HAYES: Yes, I don`t -- I don`t think I realized it. This is probably on me for not carefully reading that there was a document preservation as opposed to a document production request. So, him saying, if you comply with a document preservation request, there will be retaliation from a Republican majority, to your point, just to make this clear, is saying destroy documents, right? I mean, implicitly, that`s what the (INAUDIBLE).

HAYES: Right. He`s saying, if you don`t destroy the documents, we`re going to exact revenge against you. So, I`m not quite sure McCarthy even understood that. I mean, they`re just lashing out at this point. But what an interesting comparison to make is what they`re saying now with what they said on January 6 through the day after, because they were so rattled and shaken by the violence that overtook the Capitol, that a bunch of them were saying exactly what we`re saying now.

I mean, Ted Cruz, called it terrorism. He called it -- they said they were domestic terrorists. McCarthy was calling for the censure of Donald Trump, for actions taken that today he`s trying to completely whitewash and pretend we`re nothing at all.

Lindsey Graham said, all of us could have died that day. One of them could have gotten him with a bomb, which of course is true because you had hundreds and hundreds of people entering the U.S. Capitol without going through security or having any background check. And of course, a lot of people thought somebody was going to, you know, pull out a gun and start firing, which is a last how far too many violent incidents end in the United States today.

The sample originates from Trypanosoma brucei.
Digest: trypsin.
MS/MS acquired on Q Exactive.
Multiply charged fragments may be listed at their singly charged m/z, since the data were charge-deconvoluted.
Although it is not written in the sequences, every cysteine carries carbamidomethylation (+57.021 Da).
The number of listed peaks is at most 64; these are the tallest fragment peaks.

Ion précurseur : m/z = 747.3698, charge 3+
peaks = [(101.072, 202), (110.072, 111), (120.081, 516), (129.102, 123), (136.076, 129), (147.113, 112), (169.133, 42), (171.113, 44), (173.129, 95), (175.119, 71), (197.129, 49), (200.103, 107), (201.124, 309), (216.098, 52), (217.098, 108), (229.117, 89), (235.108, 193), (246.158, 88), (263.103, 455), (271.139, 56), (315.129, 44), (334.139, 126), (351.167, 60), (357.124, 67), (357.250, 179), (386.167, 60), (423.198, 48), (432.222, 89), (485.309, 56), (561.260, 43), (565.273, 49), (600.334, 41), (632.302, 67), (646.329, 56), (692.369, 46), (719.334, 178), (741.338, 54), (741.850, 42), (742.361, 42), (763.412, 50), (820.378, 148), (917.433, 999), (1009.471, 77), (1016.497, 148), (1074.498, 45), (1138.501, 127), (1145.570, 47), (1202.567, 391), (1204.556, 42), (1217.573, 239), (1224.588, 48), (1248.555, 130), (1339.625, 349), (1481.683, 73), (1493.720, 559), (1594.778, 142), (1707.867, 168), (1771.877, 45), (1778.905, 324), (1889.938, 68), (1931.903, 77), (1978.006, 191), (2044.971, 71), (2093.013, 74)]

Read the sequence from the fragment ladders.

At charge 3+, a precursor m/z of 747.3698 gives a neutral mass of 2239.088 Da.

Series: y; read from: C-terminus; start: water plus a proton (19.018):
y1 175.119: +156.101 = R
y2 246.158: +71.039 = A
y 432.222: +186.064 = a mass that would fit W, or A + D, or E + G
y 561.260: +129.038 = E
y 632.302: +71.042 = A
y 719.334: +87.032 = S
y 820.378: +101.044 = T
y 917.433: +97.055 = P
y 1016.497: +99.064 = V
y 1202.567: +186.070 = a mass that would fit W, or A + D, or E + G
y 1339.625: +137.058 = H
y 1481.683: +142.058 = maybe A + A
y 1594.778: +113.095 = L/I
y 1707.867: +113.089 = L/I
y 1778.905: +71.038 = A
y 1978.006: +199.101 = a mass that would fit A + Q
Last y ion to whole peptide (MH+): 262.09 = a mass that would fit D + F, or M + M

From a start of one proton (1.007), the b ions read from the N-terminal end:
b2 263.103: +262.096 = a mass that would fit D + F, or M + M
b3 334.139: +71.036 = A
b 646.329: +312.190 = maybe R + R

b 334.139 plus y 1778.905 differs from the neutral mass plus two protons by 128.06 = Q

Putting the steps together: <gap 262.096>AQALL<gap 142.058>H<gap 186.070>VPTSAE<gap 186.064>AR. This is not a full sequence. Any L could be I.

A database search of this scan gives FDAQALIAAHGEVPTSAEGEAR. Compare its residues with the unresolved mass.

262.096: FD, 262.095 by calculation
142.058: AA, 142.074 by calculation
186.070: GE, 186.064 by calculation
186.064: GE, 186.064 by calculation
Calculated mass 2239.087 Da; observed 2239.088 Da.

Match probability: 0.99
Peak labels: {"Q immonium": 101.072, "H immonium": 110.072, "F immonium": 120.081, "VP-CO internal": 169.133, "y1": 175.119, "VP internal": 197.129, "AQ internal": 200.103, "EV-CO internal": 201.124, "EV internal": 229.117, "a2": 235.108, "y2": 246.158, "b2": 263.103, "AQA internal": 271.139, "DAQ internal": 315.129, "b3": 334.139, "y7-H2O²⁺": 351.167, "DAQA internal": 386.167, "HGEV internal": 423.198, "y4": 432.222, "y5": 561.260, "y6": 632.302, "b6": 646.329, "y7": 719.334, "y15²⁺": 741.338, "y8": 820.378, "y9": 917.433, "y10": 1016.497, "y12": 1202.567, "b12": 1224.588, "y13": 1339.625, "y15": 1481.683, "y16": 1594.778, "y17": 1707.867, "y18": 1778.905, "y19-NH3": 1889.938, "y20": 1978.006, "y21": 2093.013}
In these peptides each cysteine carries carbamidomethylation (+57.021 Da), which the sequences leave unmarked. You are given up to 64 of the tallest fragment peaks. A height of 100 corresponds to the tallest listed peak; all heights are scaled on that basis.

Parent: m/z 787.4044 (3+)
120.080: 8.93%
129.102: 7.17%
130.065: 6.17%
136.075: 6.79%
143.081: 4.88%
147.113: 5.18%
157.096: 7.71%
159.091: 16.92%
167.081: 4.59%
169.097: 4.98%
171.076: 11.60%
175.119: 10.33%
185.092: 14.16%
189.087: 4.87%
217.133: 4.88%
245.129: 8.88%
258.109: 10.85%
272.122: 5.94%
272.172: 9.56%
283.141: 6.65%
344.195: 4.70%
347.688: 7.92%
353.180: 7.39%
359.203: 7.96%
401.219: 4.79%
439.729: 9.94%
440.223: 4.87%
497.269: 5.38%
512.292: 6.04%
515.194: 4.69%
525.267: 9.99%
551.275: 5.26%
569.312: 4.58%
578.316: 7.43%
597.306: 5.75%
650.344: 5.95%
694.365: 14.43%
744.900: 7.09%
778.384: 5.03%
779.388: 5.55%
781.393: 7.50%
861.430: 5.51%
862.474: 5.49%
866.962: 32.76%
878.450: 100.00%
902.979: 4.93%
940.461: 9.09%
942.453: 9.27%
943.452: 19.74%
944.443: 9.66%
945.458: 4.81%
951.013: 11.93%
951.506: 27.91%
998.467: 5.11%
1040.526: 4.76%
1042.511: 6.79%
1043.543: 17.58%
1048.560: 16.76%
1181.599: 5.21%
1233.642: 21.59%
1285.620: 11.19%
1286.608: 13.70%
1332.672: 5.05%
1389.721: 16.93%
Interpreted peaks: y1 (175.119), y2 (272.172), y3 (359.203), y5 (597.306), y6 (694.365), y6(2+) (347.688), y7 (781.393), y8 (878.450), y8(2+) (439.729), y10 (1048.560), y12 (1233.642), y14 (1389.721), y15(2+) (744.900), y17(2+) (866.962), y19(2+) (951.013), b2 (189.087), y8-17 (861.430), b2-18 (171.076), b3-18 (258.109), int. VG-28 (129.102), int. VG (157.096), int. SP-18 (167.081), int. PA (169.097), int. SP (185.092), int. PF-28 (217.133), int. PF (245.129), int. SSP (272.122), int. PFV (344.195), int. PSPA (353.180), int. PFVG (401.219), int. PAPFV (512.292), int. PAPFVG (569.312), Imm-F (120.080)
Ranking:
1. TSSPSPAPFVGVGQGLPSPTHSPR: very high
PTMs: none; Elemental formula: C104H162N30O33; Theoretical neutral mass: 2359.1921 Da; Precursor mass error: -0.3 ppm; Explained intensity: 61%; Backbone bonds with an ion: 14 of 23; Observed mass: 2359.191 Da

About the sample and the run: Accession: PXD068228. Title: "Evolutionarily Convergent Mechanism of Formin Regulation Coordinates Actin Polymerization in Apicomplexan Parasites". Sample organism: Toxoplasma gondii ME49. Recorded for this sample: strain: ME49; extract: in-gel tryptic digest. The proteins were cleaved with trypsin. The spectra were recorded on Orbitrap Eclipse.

So, I would just like them to go back and look at what they were saying or just go back and look at what Donald Trump`s lawyers were saying in the Senate when we brought the House impeachment over there. And his own lawyers numerously represented that they would never have anything positive to say about the insurrection, and that they would do nothing but denounce it.

And today, of course, they`re doing everything that they can to give comfort to those people who are being tried for assaulting federal officers, destroying federal property, interfering with a federal proceeding and so on.


HAYES: Finally, on the rally that is being planned, again, I mean, it`s sort of a strange thing. You don`t -- you know, you don`t want massive overreaction. It is a public building. At the same time, the last time that there was a kind of under reaction that led to this like, catastrophic event. How are you thinking about -- how are -- how are folks on Capitol Hill thinking about this rally?

RASKIN: Well, we`ve got a new Capitol Police chief, Chief Manger of Montgomery County, Maryland, nonetheless. And this time, of course, the Capitol Police force will be ready. Backup forces will be ready. And Congress isn`t there. And there`s no particular proceeding that they could be disrupting.